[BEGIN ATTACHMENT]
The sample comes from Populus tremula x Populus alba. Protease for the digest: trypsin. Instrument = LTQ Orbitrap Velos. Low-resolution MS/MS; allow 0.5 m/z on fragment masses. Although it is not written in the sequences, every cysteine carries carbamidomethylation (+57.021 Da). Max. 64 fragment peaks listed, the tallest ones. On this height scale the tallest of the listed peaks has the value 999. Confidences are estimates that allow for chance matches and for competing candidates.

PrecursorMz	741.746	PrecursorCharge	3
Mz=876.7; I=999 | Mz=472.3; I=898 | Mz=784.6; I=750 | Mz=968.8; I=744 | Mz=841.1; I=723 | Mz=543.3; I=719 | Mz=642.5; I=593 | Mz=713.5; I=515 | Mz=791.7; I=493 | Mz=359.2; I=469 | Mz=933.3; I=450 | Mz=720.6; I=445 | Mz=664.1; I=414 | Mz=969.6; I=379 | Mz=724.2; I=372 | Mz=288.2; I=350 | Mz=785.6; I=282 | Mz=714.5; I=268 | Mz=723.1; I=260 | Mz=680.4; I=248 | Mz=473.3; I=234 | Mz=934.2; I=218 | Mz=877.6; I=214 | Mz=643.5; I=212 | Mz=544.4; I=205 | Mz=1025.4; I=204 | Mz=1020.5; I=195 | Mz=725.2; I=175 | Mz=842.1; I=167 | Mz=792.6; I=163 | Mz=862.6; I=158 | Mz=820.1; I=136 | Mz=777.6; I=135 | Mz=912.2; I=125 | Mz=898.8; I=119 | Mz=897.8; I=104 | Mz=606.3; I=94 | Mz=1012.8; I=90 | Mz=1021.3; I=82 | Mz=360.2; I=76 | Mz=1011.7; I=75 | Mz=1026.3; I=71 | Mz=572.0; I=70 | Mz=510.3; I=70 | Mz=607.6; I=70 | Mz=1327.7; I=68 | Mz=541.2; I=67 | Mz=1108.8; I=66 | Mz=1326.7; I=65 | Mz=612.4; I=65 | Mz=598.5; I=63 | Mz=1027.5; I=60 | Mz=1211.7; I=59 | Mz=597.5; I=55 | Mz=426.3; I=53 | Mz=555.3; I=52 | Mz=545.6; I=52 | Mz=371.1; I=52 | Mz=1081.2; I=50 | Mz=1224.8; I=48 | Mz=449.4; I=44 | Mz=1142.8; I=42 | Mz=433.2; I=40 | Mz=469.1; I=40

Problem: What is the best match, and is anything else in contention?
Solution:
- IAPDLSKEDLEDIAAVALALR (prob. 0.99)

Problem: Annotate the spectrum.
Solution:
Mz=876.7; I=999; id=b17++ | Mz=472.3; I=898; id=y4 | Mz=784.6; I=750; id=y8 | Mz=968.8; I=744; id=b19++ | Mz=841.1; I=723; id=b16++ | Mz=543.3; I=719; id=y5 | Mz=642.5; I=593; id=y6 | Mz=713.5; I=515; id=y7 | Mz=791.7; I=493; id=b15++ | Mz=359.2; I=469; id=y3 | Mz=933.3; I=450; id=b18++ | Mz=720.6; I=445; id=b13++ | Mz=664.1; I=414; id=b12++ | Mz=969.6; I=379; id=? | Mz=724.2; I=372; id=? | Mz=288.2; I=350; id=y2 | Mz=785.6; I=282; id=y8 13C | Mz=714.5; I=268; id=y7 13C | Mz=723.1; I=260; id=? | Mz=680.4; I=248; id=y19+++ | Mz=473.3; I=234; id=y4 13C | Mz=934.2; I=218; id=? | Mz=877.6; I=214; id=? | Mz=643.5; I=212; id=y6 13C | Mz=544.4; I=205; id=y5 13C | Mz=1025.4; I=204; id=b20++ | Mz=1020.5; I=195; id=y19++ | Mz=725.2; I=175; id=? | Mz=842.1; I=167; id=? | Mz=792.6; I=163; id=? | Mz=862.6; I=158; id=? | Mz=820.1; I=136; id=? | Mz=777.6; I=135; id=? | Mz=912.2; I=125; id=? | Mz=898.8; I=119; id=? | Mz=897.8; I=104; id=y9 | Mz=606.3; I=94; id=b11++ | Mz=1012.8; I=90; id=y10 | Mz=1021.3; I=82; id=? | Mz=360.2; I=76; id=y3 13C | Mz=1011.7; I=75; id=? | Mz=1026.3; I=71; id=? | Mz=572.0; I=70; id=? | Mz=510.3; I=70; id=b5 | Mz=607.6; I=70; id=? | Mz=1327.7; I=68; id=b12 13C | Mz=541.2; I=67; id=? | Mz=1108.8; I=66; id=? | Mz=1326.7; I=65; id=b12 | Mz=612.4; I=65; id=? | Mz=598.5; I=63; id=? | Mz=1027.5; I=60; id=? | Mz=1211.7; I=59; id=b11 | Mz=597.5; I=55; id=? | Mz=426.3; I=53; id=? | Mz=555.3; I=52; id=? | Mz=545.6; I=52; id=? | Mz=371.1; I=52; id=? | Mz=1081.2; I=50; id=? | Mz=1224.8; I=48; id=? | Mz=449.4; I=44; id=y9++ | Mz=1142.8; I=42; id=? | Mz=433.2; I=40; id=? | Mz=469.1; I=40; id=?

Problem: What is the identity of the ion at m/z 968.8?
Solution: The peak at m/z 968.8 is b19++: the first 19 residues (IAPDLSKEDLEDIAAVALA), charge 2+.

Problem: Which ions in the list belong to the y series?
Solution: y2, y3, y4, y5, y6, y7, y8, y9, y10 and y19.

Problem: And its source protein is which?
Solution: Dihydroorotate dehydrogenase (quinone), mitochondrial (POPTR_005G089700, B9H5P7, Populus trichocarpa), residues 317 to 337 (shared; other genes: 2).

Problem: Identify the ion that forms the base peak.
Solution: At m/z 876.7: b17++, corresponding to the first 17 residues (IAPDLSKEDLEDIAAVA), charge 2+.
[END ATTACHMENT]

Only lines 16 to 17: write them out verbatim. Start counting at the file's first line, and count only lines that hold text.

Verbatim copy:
Problem: Identify the ion that forms the base peak.
Solution: At m/z 876.7: b17++, corresponding to the first 17 residues (IAPDLSKEDLEDIAAVA), charge 2+.